Seminar: Interplay of Multiple Inputs in Controlling the Systems Biology of C. elegans
Speaker: Assistant Professor Santosh Pandey
Date: September 12, 2011
Time: 1:10 to 2 p.m.
Location: 3041/3043 ECpE Building Addition
Abstract: Systems Biology is an exciting stream in biology that aims to understand the complex interactions between individual biological components. The holistic approach of systems biology is particularly well-suited to study small animal models, promising a new perspective to important processes in living systems such as development, aging, and adaptability. In this respect, Caenorhabditis elegans is a powerful model organism in systems biology with a fully-sequenced genome and a close genetic similarity to humans. As such, C. elegans are routinely used to study human diseases, such as muscular dystrophy, Parkinson’s and Huntington’s diseases.
In this talk, I will present examples of the different C. elegans microchips being developed in our laboratory. These microchips allow us to control and manipulate the (chemical or electrical) microenvironment around the organism and characterize its behavioral responses. Compared to existing assays, our technique has significantly higher temporal and spatial resolution. An automated image-tracking program is developed to measure and extract relevant output parameters (e.g. body posture and movement) from each experiment. These experiments are run at real-time and with the flexibility of applying single or multiple inputs. An approach will be discussed to analyze and filter the large volume of experimental data, providing useful output information under different conditions. Our eventual goal is to model the ‘black-boxness’ of a behavioral trait and to predict how the genetic makeup produces distinct behavioral patterns in these organisms.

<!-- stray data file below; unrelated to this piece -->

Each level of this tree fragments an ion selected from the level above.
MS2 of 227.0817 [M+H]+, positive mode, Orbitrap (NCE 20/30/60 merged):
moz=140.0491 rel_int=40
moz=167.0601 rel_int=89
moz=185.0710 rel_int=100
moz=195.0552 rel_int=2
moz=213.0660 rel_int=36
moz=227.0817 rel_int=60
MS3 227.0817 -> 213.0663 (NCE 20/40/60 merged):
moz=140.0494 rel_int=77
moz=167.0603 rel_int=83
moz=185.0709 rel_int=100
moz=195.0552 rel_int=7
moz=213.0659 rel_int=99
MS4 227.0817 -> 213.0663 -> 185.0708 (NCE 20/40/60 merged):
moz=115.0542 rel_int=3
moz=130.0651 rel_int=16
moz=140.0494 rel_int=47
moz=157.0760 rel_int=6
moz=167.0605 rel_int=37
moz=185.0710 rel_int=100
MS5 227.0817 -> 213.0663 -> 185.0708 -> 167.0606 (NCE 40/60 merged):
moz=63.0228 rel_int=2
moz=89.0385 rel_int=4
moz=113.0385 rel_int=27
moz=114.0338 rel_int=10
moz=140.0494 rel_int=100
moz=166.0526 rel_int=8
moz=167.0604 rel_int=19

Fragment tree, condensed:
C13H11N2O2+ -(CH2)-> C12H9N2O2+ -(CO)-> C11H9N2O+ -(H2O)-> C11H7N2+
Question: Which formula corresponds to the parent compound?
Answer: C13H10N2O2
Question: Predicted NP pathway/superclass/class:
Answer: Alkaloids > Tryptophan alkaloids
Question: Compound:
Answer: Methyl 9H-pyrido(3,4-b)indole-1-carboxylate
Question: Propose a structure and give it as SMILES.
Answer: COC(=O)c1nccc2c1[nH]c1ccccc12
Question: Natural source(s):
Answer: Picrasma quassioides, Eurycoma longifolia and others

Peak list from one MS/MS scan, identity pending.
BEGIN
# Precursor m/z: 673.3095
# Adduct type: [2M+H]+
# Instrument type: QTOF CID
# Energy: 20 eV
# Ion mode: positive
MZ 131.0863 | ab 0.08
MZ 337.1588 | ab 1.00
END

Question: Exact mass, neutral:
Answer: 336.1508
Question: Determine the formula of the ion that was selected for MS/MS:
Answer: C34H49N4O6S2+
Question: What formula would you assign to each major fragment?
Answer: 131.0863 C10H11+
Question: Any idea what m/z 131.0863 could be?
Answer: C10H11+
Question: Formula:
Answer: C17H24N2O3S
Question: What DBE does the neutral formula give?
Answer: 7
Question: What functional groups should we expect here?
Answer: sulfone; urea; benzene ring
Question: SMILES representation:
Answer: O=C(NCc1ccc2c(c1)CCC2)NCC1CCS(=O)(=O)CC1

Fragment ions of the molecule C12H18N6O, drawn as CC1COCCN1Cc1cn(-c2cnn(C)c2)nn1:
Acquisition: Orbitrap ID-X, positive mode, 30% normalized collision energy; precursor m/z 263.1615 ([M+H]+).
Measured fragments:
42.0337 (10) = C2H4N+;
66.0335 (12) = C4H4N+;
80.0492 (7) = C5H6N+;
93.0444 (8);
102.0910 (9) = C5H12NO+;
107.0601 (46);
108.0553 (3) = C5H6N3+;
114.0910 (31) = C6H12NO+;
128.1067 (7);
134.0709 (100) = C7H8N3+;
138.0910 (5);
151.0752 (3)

Speaker bio: Assistant Professor Santosh Pandey joined the ECpE department in August 2006. Prior to this, he graduated with a Ph.D. in Electrical and Computer Engineering from Lehigh University. His research projects are aimed at developing micro-engineered platforms for manipulating and characterizing behavior of model organisms such as C. elegans, with implications to human diseases. His current research is funded by the National Science Foundation and is performed in the Bio/Nanoelectronics Laboratory of Coover Hall.